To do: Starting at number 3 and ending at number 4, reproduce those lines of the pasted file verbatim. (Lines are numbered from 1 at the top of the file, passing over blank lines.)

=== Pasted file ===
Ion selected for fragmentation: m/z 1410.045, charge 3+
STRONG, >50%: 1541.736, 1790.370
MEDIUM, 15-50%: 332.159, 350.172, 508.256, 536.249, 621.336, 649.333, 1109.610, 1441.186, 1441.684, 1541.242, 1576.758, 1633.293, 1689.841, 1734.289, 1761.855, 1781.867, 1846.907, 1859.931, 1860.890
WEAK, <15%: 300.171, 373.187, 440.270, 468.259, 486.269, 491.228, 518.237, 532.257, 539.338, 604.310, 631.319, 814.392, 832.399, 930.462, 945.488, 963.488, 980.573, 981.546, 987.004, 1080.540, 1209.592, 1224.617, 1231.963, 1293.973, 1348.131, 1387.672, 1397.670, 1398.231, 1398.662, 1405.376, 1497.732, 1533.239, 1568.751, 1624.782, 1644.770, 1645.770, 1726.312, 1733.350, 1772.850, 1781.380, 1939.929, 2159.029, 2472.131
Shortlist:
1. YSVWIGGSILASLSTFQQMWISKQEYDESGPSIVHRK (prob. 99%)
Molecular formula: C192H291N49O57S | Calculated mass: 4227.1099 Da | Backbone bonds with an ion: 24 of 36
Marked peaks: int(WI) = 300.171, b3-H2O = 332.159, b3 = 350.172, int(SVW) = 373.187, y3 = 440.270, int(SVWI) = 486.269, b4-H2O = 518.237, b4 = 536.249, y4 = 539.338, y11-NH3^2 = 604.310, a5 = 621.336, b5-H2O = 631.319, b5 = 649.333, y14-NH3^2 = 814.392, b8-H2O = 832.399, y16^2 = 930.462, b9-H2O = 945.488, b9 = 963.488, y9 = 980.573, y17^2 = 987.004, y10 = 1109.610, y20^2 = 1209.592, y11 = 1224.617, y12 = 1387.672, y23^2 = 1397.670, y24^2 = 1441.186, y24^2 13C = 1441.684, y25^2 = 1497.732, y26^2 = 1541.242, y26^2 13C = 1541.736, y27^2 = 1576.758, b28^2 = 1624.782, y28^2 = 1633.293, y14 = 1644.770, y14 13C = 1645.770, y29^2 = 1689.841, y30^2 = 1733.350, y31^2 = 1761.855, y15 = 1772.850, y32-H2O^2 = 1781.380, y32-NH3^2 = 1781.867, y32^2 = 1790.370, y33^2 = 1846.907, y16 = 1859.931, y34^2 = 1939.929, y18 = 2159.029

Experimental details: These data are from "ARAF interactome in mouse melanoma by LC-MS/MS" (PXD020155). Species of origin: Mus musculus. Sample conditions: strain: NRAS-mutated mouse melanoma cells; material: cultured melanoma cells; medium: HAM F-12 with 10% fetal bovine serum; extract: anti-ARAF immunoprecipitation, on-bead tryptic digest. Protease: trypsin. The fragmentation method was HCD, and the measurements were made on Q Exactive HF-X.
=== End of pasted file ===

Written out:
MEDIUM, 15-50%: 332.159, 350.172, 508.256, 536.249, 621.336, 649.333, 1109.610, 1441.186, 1441.684, 1541.242, 1576.758, 1633.293, 1689.841, 1734.289, 1761.855, 1781.867, 1846.907, 1859.931, 1860.890
WEAK, <15%: 300.171, 373.187, 440.270, 468.259, 486.269, 491.228, 518.237, 532.257, 539.338, 604.310, 631.319, 814.392, 832.399, 930.462, 945.488, 963.488, 980.573, 981.546, 987.004, 1080.540, 1209.592, 1224.617, 1231.963, 1293.973, 1348.131, 1387.672, 1397.670, 1398.231, 1398.662, 1405.376, 1497.732, 1533.239, 1568.751, 1624.782, 1644.770, 1645.770, 1726.312, 1733.350, 1772.850, 1781.380, 1939.929, 2159.029, 2472.131